Continuing with my discussion of marketing tactics, I’d like to touch upon the factors that go into launching a product.
Let’s explore the basic procedures involved in launching a product to market. I understand that this is a bit of a broad, sweeping topic. So today, I will only cover the basics.
Two Types of Launches
The process of launching a product in the market is hard to break down because of the various definitions of ‘launch’. A soft launch invites a small group of users (often for a trial-period), to have a go at their product. As users test out the product, the company will gradually tweak features and respond to feedback. On the other hand, a hard or direct launch involves a brazen and intense approach: pushing your product out there, to the masses, for everyone to see and use.
Which of these two launch approaches do I recommend?
Honestly, I recommend a mix of the first and second; something like a publically announced test period. This means that you should engage in early marketing, public documentation and outreach for your product. At the same time, provide applications/invitations for specific users to try the product in a closed group.
This generates public awareness, and demonstrates the product in use. But only by those people who have received invitations, not by the entire general public. You also have a solid, final focus group to perform last minute testing on (don’t roll your eyes, testing is important!)
This marketing tactic also builds anticipation. People will see examples of your product in use, they will know it is limited to a few lucky individuals, and they will want to get their hands on it. Mild envy and excitement almost always play into the desires of people to attain your product.
Be aware, though, that there’s a point of diminishing returns. Overstretching time between hype and purchase will cause a reverse psychological effect to occur “the product is so unattainable and it will take such a long time before it’s put on the market, I don’t even want it anymore”. Google has made this mistake with their Google Glasses. Nobody really cares about the glasses now, despite the initial hype. The fact that the product was only available to so few, before it even officially existed as a purchasable product, annoyed many potential buyers.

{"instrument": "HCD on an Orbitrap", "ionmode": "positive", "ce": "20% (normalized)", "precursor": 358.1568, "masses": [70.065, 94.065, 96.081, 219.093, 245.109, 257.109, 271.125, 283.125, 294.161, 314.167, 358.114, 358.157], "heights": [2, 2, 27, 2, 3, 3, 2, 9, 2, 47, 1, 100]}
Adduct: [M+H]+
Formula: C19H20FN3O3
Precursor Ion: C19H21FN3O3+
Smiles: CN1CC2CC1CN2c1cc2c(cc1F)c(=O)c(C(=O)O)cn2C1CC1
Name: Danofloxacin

Another product launching tip is wide dispersal of product info. Hit the widest audience you can; go with trending topics on social networks like Twitter and Facebook. Post on Reddit and Tumblr. Expand into PPV marketing on both web and mobile spaces.
Along with an official, thought out, set of statements on your site, you should include white papers, case studies and clear documentation about the product. This is the main resource for your product info.
A good, solid launch into the public requires a set pace, product anticipation and balance. Once this cycle comes to fruition,
you will be received well and widely.
I’ll talk more about how to launch a product into the market in the future. I plan to touch on offline issues as well as some alternative online approaches. Stay tuned for more.